Amr Lehata, Crisis Manager of the Egyptian Interim Cabinet, wears an Egyptian flag pin proudly on his lapel. Talking to him, it’s easy to see that he has a vested interest in his committee, being Egyptian himself, and having culled most of the events the delegates face from the real world events that have swept his country. Starting his delegates off on February 12, 2011, the day after longtime President Hosni Mubarak resigned, the committee and crisis team have worked their way through the linked fate of the Middle East together, as unsure of the results as the protestors in Cairo.
Interconnectivity has become the watchword of the 21st Century. Few events happen in isolation anymore, with events in one corner of the world rippling throughout the region and across the globe. NAIMUN has taken two tacks to approach this new linked nature of world events, through the events of today and of ten years ago.
The Arab Spring highlighted the effects of this growing bond between disparate areas, as protests spread as a wave across the Middle East and North Africa over the past year. Several committees at NAIMUN are harnessing that spirit, including the Egyptian Interim Cabinet and a joint crisis between the Saudi Arabian and Iranian Cabinets, all centered on the complexities of protest and revolt.
The delegates got quite an example last night, Amr informed me, as an idea he had in the back of his mind for a long time came to fruition. Several weeks ago, the Crisis Managers of the Joint Iranian-Saudi Cabinet crisis, the Egyptian Interim Cabinet, and League of Arab States came together to plot out a way to have their four committees interact. It was decided that the three of them would ensure that their committees would end on roughly the same “date” within their crises at the end of the last session on Friday. Then the fun would begin.
The four committees were called into a midnight session, with the crisis lurching to the events in Syria. In theory, according to Amr, the Cabinets would interact with their Ambassadors to the League, often delegates from other schools who had never interacted before, and the League would come to a decision. To the surprise of the Managers, the committees began interacting between themselves as well, Cabinet to Cabinet in an attempt to forge an accord.
This lined up well with Amr’s philosophy in developing crises. The Managers went with the flow, collaborated, and ensured that a solution would be found, despite it being, as he put it, “a logistical nightmare”. The styles of the three managers all luckily meshed, following the same disdain for strict crisis trees, preferring a more free-flowing creation of events. As Amr said, “if you know a situation, you can react to it”, making clear the large amounts of preparation that need to occur to make this style of crisis-planning work.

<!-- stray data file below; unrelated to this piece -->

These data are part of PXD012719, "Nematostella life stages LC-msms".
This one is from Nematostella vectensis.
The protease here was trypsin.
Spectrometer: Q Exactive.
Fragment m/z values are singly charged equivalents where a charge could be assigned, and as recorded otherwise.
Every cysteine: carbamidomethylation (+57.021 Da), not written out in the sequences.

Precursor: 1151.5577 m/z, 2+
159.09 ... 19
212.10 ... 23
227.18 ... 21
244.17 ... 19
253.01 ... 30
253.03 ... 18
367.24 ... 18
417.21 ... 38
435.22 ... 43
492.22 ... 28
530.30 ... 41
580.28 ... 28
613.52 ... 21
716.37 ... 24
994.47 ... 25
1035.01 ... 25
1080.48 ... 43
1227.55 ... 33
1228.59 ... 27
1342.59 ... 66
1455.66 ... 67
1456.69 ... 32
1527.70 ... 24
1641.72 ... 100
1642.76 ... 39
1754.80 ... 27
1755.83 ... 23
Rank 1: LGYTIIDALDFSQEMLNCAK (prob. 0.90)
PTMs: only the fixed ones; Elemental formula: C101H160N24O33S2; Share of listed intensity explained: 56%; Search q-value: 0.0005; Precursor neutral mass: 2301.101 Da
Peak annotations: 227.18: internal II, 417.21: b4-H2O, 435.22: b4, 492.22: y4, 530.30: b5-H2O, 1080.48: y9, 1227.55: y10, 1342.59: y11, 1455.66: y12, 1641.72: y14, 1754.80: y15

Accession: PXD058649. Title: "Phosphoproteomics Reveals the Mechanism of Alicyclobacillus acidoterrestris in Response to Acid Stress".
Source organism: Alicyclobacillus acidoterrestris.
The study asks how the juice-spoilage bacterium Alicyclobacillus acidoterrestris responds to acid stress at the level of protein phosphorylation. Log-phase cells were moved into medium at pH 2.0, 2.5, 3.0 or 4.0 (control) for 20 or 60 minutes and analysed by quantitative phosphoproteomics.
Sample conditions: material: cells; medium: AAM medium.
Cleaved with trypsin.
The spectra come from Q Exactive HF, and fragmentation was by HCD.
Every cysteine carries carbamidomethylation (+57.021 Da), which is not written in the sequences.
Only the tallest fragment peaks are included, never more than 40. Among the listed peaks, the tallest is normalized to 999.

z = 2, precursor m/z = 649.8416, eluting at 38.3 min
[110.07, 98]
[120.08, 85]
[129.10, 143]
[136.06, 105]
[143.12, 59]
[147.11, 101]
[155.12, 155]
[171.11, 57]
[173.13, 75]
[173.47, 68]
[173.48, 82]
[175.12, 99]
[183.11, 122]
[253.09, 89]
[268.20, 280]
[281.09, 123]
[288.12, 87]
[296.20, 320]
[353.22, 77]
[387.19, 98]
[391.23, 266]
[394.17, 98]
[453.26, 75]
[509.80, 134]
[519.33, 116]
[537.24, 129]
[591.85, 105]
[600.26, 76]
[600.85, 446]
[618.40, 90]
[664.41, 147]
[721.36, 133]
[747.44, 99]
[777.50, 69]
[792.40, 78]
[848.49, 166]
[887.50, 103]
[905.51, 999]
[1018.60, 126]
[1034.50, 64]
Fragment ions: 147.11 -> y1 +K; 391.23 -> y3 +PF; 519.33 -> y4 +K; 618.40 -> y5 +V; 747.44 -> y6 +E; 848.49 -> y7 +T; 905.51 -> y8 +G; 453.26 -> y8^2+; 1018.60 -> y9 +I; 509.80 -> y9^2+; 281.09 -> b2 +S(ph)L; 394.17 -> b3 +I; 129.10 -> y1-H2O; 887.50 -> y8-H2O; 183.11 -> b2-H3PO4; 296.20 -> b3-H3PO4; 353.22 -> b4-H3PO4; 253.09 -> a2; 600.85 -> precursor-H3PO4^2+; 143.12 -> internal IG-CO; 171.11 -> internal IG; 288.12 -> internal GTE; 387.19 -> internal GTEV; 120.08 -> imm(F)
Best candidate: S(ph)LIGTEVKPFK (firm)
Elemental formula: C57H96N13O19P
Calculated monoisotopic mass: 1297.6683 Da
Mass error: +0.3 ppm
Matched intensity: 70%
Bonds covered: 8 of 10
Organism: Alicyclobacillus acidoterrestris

Amr isn’t alone in this thinking. The second tack shows the way that governments themselves have grown more interconnected as reaction times reduce to near instantaneous. The United States National Security Apparatus is a collection of five “concurrent” crises. While not fully integrated in the style of a joint crisis, the committees exist within the same “universe” and are made aware of the decisions that their counterparts come to, which in turn affect their own choices.
Speaking to Arun Avva and Samuel Brothers, the Undersecretary-General and Deputy Undersecretary-General respectively of the US National Security Apparatus, it’s clear that the learning at Model UN conferences is never one way. “When I first thought of this concept,” Arun told me, “I thought the committees would interact far less than they wound up doing.” The United States decision-making when it comes to national security is even more linked than he’d anticipated; rather than compartmentalizing issues and seeing them only from their own bodies perspective, they considered the views and actions of all the other bodies.
Luckily, the Georgetown staffers were well prepared to think on their feet. Arun and Sam informed me that Crisis Managers, particularly in this organ, are taught to eschew the rigid structure of crisis trees, and instead have broad “arcs” to their plans, reminiscent of seasons of television shows. While the general plot of the committee’s events are decided, many of the details are left to the delegate’s reactions, with the student’s reactions potentially affecting the bend of the arc. In particular, as the committees take place in 2002, in the shadow of the 2001 terrorist attacks, the arcs dealt with pitting the United States against Iran and a deteriorating situation in the Middle East.
The US National Security Apparatus managed to luck out when it comes to its managers, according to the two Senior Staffers. The five bring to the table their experience in travelling and in taking classes on the subject matter. They also acknowledge that there can be an “X Factor” in running crises, an innate ability that some people possess to create scenarios that challenge and excite delegates. Arun and Sam, and the other USGs on staff, attempt to harness these various factors, working directly with their Crisis Managers on their ideas for their committees and how best to implement them.
The key to ensuring this endeavor works, Sam said, is having everyone in the same room and on the same page. The crisis teams all post the updates and handouts on a joint wall, labeling the times the delegates receive them, and are constantly shouting out minor details to each other to keep everyone in the loop. The communication among the staffers shows in their output and is reflected back by all of the committees. From the streets of Cairo to halls of power in Washington, D.C., the ties that bind people together are tightening, and NAIMUN is making sure delegates never forget it.